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Tarentum Historical Society museum evokes school memories in exhibit

| Sunday, July 28, 2013, 9:00 p.m.
Bill Shirley | For The Valley
In this exhibit of basketball memorabilia is a jacket worn by Tarentum's Joe Pracko 'Moe' at the Allegheny Kiski Valley Historical Society’s Heritage Museum in Tarentum.
Bill Shirley | For The Valley News Dispatch
A majorette uniform from Cathy Waszkiewicz Wenzel, who wore it while attending East Deer High School, is on display at the Allegheny Kiski Valley Historical Society’s Heritage Museum in Tarentum.
Bill Shirley | For The Valley News Dispatch
Jamie Stoner, Heritage Museum Curator, wearing white gloves, turns the page of a penmanship book dating to 1887 from the Merrill's Penmanship Standard Series. The book is on display at the Allegheny Kiski Valley Historical Society’s Heritage Museum in Tarentum.
Bill Shirley | For The Valley News Dispatch
A hat from Har-Brack, Harrison-Brackenridge High School, is on display at the Allegheny Kiski Valley Historical Society’s Heritage Museum in Tarentum.
Bill Shirley | For The Valley News Dispatch
Jamie Stoner, Heritage Museum Curator holds a description of a dress made from parachute material. There was a high demand and high cost for regular material and other goods shortly after WWll. The dress, donated by Mary Petrak Iwanski, a 1946 graduate of Tarentum High School, is on display at the Allegheny Kiski Valley Historical Society’s Heritage Museum in Tarentum.

With its “School Days From Years Gone By” exhibit, the Allegheny-Kiski Valley Historical Society's Heritage Museum offers a stroll down memory lane for those who graduated from schools all around the Alle-Kiski Valley.

The exhibit, which runs during regular museum hours and is open to the public, features everything from yearbooks to band uniforms to report cards.

Just a few of the schools featured are St. Joseph, Kiski and Saltsburg. A number of schools included in the exhibit no longer exist; among them are Har-Brack, St. Matthias and Tarentum, Avonmore, Birdville and Parnassus high schools.

The exhibit is one that has been in the Tarentum museum's rotation before.

About four years ago, says Dolly Mistrik, Allegheny-Kiski Valley Heritage Society president, the museum undertook its first venture into the realm of school memories by sharing items in its collection donated by local residents and the schools.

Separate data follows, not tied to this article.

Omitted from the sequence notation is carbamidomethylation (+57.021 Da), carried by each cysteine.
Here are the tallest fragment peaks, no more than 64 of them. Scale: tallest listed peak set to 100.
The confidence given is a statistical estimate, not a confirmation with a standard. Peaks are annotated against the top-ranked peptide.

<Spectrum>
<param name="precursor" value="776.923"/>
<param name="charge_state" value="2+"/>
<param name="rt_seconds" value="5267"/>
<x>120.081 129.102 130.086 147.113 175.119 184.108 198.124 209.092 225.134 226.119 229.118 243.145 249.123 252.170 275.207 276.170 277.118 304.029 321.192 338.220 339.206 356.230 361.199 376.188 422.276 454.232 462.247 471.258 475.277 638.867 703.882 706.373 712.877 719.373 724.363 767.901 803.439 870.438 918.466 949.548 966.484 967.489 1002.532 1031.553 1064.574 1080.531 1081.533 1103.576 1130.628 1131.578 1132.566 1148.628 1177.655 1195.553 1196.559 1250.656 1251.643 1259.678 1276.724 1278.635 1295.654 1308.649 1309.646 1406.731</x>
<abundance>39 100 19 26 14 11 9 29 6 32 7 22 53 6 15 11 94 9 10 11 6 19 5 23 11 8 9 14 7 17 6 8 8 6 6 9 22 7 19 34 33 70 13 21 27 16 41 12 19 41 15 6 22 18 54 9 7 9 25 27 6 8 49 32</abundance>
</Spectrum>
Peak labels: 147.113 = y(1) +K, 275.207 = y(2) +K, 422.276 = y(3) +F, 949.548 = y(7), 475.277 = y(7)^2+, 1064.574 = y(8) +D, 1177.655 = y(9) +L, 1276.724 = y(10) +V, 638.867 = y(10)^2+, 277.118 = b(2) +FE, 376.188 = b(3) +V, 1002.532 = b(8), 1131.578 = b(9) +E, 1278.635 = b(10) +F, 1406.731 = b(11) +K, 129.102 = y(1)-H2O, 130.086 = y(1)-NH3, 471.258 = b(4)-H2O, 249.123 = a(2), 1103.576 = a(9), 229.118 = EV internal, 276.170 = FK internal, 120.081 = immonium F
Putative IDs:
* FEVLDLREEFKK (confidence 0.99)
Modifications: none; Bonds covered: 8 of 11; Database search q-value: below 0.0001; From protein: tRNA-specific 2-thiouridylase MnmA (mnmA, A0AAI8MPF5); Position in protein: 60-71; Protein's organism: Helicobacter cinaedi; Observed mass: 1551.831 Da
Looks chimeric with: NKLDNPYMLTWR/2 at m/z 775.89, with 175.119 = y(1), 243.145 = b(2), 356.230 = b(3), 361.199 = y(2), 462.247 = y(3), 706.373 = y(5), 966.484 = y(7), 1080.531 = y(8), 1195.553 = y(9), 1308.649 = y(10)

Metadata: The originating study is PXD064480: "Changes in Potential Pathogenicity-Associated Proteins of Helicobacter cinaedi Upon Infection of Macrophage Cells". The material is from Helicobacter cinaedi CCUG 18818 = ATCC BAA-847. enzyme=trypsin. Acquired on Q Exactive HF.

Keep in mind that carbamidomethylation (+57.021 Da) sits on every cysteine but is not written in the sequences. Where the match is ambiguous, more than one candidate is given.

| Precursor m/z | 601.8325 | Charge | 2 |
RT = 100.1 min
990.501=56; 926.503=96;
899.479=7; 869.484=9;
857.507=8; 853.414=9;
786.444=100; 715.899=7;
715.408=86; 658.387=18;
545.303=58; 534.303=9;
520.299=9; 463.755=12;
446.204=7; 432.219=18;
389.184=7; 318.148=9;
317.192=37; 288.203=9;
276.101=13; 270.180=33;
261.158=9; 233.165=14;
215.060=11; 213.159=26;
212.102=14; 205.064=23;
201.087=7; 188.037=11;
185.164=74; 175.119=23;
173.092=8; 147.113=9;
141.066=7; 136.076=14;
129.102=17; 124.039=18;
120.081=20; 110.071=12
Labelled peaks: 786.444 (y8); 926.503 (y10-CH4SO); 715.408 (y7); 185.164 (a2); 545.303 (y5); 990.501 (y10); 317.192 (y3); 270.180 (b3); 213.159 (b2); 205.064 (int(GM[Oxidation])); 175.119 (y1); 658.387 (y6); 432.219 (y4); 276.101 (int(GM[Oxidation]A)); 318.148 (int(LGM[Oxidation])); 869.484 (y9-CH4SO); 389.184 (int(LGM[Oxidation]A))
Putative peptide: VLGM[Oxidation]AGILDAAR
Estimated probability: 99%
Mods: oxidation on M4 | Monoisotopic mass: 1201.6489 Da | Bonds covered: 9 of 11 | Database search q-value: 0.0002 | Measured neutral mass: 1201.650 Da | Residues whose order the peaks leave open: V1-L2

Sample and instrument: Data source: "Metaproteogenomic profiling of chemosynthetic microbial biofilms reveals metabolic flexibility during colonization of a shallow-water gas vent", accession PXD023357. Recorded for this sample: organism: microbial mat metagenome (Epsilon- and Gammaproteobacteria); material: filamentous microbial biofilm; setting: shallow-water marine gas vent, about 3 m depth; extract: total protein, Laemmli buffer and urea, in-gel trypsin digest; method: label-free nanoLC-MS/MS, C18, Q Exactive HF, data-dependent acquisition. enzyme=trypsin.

“It was one of the first displays we did when I started here, and I've wanted to do it again ever since,” she says.

“They loved it the last time,” she says of museum visitors. “We've already had people come in to look at it.”

“We had a gentleman come in, and he just stood there and looked at all the pictures and everything, and he's not even from the area.”

The exhibit, which went up earlier this month, will run through at least the end of August.

While Mistrik had been hoping for several years to bring the school-memories exhibit back, it was another museum event that inspired her this year.

That was the return of Robert “Bob” Olszewski, a miniatures sculpture artist who gave a presentation at the museum while he was in town for Har-Brack High School's 50th high-school reunion.

While the event doesn't quite coincide with the school year, but rather the lazy days of late summer, Mistrik finds it to be a perfect fit.

“I always liked it, because, in the summer, it's reunion time for everybody, and we have this stuff, but it's something that you can't leave out year round, because it's fragile.”

For the remainder of the summer, school days will take center stage.

Mistrik says the items included in the exhibit range from the late 1800s to the 1970s and 1980s.

While band uniforms, yearbooks and report cards, and pennants, photos and flyers, make up the bulk of the exhibit, there are also unique items. They are a formal dress made from a parachute during the 1940s and a wooden spoon passed, for reasons unknown, from class president to class president at Tarentum High School.

Desks, diplomas and uniforms are displayed in the museum's ballroom and, if space allows, Mistrik says there will be an opportunity for visitors to place their autographs on a large piece of paper, as if writing in a classmate's yearbook.

Excerpts from local yearbooks are copied and available for guests to peruse. The yearbooks themselves, if in the museum's collection, are available to be reviewed on request.

Mistrik is in the process of digging up school photos of her board members. Her own, she says jokingly, is already on display.

Even for those outside of the Alle-Kiski Valley or whose schools aren't included, it offers an entertaining and educational blast from the past.

“Even if it's not your school, you can relate to it,” she says. “It's going to jog your memories.”

Julie Martin is a contributing writer for Trib Total Media.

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